If you want to do business in middle east, you should know about Iran’s politic. SINCE IT EXPERIENCED the Islamic Revolution in 1979, Westerners have developed an idea of Iran as a highly conformist, authoritarian state that is based on a conservative reading of Islamic teaching. In the decades before this revolution, Iranian politics, while predominantly authoritarian, were anything but conformist or dull.
Based on historian Fred Halliday’s 1979 work, it is useful to see 20th-century Iranian history, before the 1979 revolution, as defined by five crises. The first was a Constitutional Revolution from 1905 to 1911, which established a parliament, the Majlis, in an effort to modify the power of the Qajar dynasty. Second, from 1919 to 1921, the Qajar dynasty was deposed and Reza Khan came to power and crowned himself shah. Third, as part of the wartime foreign occupation of Iran by British and Soviet forces, Reza shah was ousted and replaced as shah by his 22-year-old son, Mohammed Reza Pahlavi. Fourth, from 1951 to 1953, Mohammed Mossadeq became prime minister of Iran, attempted to expropriate Iranian oil from foreign control, and was overthrown by the U.S. Central Intelligence Agency in concert with some internal Iranian social forces. And fifth, in the early 1960s, the shah consolidated his regime and to some degree modernized Iranian society and economy.
In Iran’s politic through much of this period, there was active competition between right- and left-wing forces, and the outcome of this struggle has had important long-term consequences for Iran. During much of the 20th century, Iran had an active Communist Party and/or the “Masses Party,” commonly referred to in English as Tudeh (and probably most accurately transliterated as Téda). The Communist Party of Iran was formed in June 1920, inspired in part by the Russian Revolution and by the political tumult in Iran at that time. The Communist Party, like Tudeh later, however, attracted the negative attention of Reza shah and his son over their 70-odd year rule.
During the Pahlavi era, violations of human rights in Iran were common, especially after the deposing of Mossadeq and especially with regard to activists on the political left. In later years, the shah exercised wide-spread censorship, held political prisoners, engaged in torture, imprisoned people in harsh conditions, and engaged in summary executions and extra-judicial killings. The only trade unions tolerated were state-controlled. While there were elections in the 1950s through the 1970s, only the two political parties that were acceptable to the shah were legal, and the shah’s secret police, SAVAK, had the right to examine and approve all candidates.
Under these conditions, dissident political movements, especially on the political left, could hardly survive, let along thrive. As early as 1932, 32 leaders of the Communist Party were arrested and tried and 27 were convicted for espionage, based on the belief that they were working for the Soviet Union. In fact, Western suspicion of communism and the Soviet Union, even during World War II, as well as the development of the Cold War after 1945, strongly informed the prospects of the Iranian left in the second half of the 20th century. As the 1930s wore on, the Communist Party largely disappeared as a result of the repression of its leadership and organization. But 1942 saw the establishment of the Tudeh Party, though there is significant scholarly disagreement about its origins and upshot. For example, Donald Wilber (1981) views Tudeh as nothing more than a Iranian front for the Soviet Union, designed to encourage a nationalist government like that of Mossadeq, with a plan to take over once conservative social forces were weakened. On the other hand, Homa Katouzian (1981) argues that Tudeh began as a broad anti-imperial, liberal, nationalist, and socialist movement and only eventually became aligned with the Soviets.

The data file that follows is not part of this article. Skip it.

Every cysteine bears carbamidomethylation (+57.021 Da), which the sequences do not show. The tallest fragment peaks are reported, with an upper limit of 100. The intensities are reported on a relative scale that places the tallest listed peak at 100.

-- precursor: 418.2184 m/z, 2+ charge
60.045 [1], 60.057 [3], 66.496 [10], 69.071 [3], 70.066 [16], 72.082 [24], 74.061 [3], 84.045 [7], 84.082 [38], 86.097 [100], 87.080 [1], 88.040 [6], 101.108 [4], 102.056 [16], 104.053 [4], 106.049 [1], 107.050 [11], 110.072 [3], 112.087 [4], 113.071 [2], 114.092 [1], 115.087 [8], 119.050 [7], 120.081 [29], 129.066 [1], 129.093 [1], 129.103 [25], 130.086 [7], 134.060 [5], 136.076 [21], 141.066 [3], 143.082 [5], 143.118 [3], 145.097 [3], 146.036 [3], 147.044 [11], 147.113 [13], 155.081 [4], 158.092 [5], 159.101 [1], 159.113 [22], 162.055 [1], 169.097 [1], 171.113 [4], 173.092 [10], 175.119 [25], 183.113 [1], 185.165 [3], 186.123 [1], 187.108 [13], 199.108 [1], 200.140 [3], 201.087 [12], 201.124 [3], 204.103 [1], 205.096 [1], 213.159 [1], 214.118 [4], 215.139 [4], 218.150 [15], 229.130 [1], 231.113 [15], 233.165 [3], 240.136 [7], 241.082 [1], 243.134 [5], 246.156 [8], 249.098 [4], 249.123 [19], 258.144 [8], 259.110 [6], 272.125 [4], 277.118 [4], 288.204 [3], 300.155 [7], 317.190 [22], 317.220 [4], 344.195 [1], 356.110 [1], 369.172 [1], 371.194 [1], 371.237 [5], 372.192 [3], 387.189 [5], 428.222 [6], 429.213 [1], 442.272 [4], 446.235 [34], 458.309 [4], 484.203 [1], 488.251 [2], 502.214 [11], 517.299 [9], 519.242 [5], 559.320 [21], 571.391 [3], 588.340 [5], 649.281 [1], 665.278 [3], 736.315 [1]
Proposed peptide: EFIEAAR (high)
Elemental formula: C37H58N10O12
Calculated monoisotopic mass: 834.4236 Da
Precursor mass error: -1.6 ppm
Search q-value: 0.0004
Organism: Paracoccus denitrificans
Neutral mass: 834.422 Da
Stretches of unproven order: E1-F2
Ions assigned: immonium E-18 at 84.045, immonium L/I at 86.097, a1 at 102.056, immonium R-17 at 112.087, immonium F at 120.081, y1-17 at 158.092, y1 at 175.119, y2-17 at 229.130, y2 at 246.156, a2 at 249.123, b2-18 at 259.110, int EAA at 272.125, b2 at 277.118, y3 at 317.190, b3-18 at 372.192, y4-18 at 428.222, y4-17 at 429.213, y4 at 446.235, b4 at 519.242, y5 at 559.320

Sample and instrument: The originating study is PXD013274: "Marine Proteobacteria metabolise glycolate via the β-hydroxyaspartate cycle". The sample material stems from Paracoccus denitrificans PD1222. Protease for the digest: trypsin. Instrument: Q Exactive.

There is general agreement that Tudeh’s political base was in Azerbaijan, as well as among intellectuals, students, and workers in the oil and other industrial sectors. Tudeh had participated, and even held cabinet posts, in the 1946 government of Ahmad Qavam, but by 1949 it, along with the communist-influenced trade union movement, had been banned. Once the Mohammed Mossadeq government was overthrown in 1953, the remnants of Tudeh were identified as an internal enemy to be eliminated. In September 1954, 600 officers and soldiers in the Iranian army were arrested for alleged Tudeh connections. Many were executed or imprisoned. By the late 1950s, much of Tudeh strategy and activities were developed outside of Iran, particularly in Europe. In April 1965, a failed assassination attempt on the shah was blamed on Tudeh influence. In this period, the United States was actively involved in Iran (seeing the situation through the lens of its Cold War competition with the Soviet Union), through arms sales and the operation of a number of military missions in the country.
The political left, as it is commonly understood, has had little influence in Iran since the early 1970s. Since 1979, a major Western concern, including for every U.S. president since that time, has been the rise of Islamic fundamentalism in the Middle East. It is ironic that the Cold War liquidation of the political left in Iran meant that the only opposition to the pro-Western shah of Iran was found in the mosques and among small businesses. The Western world continues to live with the legacy of the rise of this conservative, anti-Western movement.
AYATOLLAH RUHOLLAH Khomeini was the spiritual head (imam) of the Iranian Shia Muslims and leader of the Islamic Revolution of 1979 that overthrew Mohammad Reza Pahlavi, the Shah of Iran. Historians lay the blame on the shah or monarch himself for his Western-leaning social engineering using petrodollars in the previous decades. There was no popular demand for the shah’s “white revolution” from above when, according to his words, “the whole structure was being turned upset down” through the attempt of rapid modernization.